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20% chance, 5 tries

  1. Feb 20, 2009 #1
    Alright. I need to know what is the probability of something turning out successful if there are 5 chances for a certain event that has 20% success rate will occur.

    If you don't understand what I am saying, I will try to reword it below.

    If an event has a 20% chance of happening, and I only get 5 tries, what is the success rate for the event to happen overall?

    Please explain how you came up with the solution. I will understand complicated work, so need to baby feed the walk though. Thank you very much.
     
  2. jcsd
  3. Feb 20, 2009 #2

    Doc Al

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    Here's a hint: See if you can figure out the probability of not succeeding.
     
  4. Feb 20, 2009 #3
    I tired thinking of solving this using a simplier problem. Such as flipping a coin 2 times and landing on heads. What are the chances of that.

    I simple problem like this, and I still don't know what the chances of that happening

    Thinking of not succeeding? Hmm. 80% chance of not happening successful. I don't see how that would help.
     
  5. Feb 20, 2009 #4

    Gokul43201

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    Look at your coin toss problem, to see how that may be helpful.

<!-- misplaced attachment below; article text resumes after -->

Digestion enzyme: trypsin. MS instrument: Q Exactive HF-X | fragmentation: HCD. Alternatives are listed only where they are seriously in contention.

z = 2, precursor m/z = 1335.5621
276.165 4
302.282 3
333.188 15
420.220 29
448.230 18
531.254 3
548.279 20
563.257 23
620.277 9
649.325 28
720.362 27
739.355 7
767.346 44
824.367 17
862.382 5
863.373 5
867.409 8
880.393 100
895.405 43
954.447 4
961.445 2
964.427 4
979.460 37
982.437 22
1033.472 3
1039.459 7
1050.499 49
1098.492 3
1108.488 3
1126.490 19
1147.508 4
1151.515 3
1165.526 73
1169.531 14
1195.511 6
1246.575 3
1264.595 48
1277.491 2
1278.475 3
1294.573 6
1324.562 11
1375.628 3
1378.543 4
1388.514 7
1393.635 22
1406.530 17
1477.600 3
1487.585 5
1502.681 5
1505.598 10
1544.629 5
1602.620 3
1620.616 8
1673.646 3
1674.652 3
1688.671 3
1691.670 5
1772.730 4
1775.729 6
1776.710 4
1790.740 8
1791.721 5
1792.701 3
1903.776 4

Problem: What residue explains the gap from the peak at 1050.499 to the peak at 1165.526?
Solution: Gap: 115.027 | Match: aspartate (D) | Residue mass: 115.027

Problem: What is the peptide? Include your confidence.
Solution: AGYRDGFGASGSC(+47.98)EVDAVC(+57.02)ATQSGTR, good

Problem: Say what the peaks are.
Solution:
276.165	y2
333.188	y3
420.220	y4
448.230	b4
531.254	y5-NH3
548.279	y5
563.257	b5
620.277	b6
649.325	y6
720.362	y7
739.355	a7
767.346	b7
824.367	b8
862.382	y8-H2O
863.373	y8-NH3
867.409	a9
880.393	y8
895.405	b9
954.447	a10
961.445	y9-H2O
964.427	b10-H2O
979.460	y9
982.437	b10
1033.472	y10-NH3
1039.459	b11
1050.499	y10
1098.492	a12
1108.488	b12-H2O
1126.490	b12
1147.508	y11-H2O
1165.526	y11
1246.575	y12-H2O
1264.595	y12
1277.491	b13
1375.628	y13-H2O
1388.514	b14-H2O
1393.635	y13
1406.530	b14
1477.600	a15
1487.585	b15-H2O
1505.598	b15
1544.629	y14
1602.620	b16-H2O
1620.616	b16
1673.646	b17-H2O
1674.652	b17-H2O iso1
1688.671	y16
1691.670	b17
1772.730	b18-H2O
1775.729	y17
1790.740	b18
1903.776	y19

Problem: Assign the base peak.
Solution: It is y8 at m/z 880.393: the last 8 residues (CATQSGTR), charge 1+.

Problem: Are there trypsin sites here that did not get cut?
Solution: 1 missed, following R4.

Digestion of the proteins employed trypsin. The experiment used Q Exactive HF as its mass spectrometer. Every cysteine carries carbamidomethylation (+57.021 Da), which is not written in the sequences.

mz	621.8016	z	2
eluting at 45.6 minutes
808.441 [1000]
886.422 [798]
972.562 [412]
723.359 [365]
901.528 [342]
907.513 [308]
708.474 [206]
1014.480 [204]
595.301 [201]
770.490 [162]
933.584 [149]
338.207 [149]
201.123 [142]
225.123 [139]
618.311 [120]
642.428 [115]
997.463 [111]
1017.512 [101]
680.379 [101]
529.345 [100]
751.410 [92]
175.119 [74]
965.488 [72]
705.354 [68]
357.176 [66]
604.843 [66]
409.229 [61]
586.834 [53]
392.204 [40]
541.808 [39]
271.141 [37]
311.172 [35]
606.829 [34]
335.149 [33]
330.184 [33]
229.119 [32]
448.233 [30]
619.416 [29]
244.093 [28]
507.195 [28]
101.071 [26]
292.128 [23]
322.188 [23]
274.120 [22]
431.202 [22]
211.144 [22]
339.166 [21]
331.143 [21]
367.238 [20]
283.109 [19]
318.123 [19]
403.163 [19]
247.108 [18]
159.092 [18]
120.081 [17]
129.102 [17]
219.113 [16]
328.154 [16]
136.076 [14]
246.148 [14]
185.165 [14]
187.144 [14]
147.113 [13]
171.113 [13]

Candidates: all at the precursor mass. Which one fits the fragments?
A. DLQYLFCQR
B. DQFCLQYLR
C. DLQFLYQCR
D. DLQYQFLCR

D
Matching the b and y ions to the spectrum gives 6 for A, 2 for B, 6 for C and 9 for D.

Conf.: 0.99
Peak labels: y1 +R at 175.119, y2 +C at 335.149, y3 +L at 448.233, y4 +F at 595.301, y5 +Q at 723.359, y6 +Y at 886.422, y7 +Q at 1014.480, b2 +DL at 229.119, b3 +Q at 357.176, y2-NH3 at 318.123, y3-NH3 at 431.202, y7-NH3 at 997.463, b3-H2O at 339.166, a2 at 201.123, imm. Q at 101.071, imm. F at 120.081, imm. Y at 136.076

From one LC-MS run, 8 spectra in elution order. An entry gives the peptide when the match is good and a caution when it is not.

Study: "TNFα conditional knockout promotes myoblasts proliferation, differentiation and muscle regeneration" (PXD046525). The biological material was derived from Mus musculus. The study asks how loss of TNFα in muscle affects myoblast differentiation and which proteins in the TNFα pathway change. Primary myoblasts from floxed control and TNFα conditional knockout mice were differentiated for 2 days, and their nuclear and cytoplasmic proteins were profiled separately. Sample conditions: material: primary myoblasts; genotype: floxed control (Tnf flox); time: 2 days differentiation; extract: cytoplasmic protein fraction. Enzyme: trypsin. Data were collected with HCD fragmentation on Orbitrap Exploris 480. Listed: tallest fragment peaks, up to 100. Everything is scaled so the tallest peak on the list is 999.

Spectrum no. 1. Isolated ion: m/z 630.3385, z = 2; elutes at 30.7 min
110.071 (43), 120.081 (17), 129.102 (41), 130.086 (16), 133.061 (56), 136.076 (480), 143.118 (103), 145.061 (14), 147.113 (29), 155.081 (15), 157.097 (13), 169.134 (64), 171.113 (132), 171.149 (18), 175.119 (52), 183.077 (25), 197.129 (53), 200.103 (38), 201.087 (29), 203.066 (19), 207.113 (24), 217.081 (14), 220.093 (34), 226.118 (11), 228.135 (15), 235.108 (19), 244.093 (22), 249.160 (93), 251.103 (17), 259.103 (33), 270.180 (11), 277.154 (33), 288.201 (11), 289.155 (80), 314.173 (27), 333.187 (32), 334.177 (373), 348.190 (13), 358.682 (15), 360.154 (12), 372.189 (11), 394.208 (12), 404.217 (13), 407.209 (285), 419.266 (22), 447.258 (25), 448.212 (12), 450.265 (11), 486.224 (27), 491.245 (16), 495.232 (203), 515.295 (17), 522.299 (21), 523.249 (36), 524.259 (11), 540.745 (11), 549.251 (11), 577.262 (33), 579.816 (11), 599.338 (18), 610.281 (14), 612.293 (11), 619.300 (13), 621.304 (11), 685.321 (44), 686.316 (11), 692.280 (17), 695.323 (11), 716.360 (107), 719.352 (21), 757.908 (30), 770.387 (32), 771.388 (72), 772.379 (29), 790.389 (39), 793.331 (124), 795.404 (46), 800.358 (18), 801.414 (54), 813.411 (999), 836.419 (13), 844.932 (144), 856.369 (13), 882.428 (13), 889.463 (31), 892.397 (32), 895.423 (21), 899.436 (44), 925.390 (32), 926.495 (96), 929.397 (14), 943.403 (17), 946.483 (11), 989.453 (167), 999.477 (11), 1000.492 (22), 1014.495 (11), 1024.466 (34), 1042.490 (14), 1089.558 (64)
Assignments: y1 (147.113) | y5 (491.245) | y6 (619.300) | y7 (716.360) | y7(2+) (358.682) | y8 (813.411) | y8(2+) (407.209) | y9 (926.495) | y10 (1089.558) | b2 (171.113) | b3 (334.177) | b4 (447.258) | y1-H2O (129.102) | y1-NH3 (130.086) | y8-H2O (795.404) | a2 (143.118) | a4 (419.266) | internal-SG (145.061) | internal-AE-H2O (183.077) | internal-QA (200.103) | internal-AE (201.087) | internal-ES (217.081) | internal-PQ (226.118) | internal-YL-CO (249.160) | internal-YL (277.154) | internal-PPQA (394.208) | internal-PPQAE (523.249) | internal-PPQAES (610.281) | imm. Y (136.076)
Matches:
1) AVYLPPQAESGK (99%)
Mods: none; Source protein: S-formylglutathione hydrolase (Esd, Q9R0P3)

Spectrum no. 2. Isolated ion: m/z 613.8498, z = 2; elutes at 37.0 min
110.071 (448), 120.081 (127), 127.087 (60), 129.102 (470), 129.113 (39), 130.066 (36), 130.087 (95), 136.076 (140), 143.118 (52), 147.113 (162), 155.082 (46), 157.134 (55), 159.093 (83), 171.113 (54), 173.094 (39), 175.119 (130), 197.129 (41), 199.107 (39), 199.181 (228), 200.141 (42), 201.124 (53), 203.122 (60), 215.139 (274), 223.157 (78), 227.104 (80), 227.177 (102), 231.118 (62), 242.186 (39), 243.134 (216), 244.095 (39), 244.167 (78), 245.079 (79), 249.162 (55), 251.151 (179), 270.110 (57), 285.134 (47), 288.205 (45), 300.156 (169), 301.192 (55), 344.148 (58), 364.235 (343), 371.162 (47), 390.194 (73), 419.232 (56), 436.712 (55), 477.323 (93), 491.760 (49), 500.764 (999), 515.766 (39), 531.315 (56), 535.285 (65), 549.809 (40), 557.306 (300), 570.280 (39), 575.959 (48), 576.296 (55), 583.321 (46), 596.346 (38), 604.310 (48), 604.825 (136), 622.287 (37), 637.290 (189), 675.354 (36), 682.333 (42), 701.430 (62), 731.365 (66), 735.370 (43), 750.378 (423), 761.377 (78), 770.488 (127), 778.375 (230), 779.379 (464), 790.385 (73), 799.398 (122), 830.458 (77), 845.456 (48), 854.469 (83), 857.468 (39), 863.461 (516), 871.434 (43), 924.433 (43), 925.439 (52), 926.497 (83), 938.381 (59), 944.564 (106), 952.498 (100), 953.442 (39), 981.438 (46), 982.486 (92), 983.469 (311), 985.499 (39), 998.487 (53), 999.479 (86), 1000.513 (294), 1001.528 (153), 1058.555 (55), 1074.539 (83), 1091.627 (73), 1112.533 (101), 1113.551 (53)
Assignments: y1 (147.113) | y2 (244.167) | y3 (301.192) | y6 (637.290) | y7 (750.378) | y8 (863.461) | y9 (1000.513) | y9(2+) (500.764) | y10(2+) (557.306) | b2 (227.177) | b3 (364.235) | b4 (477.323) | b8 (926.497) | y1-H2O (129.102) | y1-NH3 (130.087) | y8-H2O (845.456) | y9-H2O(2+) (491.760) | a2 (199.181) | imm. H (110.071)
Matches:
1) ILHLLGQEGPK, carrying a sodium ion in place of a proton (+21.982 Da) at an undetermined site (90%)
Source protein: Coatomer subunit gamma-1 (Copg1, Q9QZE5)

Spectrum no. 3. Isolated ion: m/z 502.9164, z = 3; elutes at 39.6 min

If you toss a coin twice, what are the possible outcomes? List them. How many of these cases contains a success (at least one H)? How many are failures (no H)? So what is the probability of failure from 2 coin tosses?
     
  6. Feb 20, 2009 #5

    Doc Al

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    80% chance of failure for a single try. What's the chance of failing on all 5 tries?
     
  7. Feb 20, 2009 #6
    There are two, 50% chances of it landing on heads. Same with tails. So is it for 2 coin tosses. The chances for not landing on head in 50%? So 50% of it landing on heads. Right?

    Well, don't you multiply all the chances by the number of tries you get.

    (4/5)^5 = .32768. 32.768% chance of failure.

    Edit: wow, so the chance of success is 1 - .32768 = .67232 which is 67% success!! Now I get it.
     
    Last edited: Feb 20, 2009
  8. Feb 20, 2009 #7
    Let the r.v. X be the amount of successes from n trials of an experiment that is a success with probability p. Then X ~ Binomial(n,p). Look up the binomial distribution on wikipedia, for the pgf, and the moments. You need to find the "expected value" of this distribution, E(X), the first moment.
     
  9. Feb 21, 2009 #8
    Interesting enough, this matter does not change much as n gets large. In the case of 10 tries with success rate of 1/10, the rate becomes .65. In the case of 1% chance and 100 tries = .63.

    In fact, in the limit, to do the math: [tex] 1-(\frac{n-1}{n})^n[/tex] = 1-e^(-1) = .63
     
  10. Feb 21, 2009 #9

    HallsofIvy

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    No, he does not need the expected value; that was not asked. Nor does he need the full binomial distribution. As almost everyone has been saying he simply needs to find the probability NONE of the 5 trials is a success, then subtract from 1 to find the probability that at least one trial is a success.
     
  11. Feb 21, 2009 #10
    Yeah, you're right, I didn't understand the question and this morning I thought about exactly the same thing that you're saying :)
     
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